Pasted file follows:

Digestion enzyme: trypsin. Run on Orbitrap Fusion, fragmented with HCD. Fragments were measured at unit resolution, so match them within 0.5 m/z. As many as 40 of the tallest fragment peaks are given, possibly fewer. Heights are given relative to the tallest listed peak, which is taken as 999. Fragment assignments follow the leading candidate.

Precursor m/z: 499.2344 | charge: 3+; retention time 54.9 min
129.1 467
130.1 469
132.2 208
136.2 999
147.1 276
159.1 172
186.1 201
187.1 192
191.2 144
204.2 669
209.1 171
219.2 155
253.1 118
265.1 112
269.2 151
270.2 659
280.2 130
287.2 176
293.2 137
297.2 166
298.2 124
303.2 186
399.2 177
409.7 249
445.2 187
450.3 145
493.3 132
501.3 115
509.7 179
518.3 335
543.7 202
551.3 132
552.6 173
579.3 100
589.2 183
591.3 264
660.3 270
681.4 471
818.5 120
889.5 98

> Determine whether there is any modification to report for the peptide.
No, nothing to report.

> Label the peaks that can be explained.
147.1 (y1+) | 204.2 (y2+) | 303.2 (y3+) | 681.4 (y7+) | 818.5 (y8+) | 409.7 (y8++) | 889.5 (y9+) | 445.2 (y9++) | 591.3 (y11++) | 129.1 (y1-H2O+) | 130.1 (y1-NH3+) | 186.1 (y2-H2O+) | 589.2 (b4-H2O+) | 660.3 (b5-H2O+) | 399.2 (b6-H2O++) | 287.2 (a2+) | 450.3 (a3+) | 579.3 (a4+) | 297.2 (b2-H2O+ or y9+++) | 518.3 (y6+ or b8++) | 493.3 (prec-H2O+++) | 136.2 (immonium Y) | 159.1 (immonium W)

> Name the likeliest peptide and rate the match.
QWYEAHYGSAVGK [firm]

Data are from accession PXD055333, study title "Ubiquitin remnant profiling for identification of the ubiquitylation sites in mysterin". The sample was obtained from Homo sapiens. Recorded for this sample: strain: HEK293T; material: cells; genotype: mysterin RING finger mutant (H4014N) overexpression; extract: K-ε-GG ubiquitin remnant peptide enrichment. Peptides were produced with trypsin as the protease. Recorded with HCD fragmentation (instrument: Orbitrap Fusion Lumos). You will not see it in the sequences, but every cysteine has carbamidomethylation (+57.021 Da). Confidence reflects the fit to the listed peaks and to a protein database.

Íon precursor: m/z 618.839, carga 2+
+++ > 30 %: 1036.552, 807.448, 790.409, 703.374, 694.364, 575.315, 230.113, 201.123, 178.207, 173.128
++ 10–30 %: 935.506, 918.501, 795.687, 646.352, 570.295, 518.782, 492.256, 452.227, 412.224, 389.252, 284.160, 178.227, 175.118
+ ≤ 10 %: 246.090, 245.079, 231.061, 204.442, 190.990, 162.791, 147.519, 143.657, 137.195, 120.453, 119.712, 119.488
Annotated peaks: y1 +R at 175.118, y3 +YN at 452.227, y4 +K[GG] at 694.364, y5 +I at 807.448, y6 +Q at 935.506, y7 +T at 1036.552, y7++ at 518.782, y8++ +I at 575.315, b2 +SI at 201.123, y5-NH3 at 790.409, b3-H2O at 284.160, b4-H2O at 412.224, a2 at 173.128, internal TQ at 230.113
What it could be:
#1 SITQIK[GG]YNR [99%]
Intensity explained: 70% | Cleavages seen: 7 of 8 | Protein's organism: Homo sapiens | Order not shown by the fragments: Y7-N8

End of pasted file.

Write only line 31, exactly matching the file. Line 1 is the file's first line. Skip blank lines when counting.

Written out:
509.7 179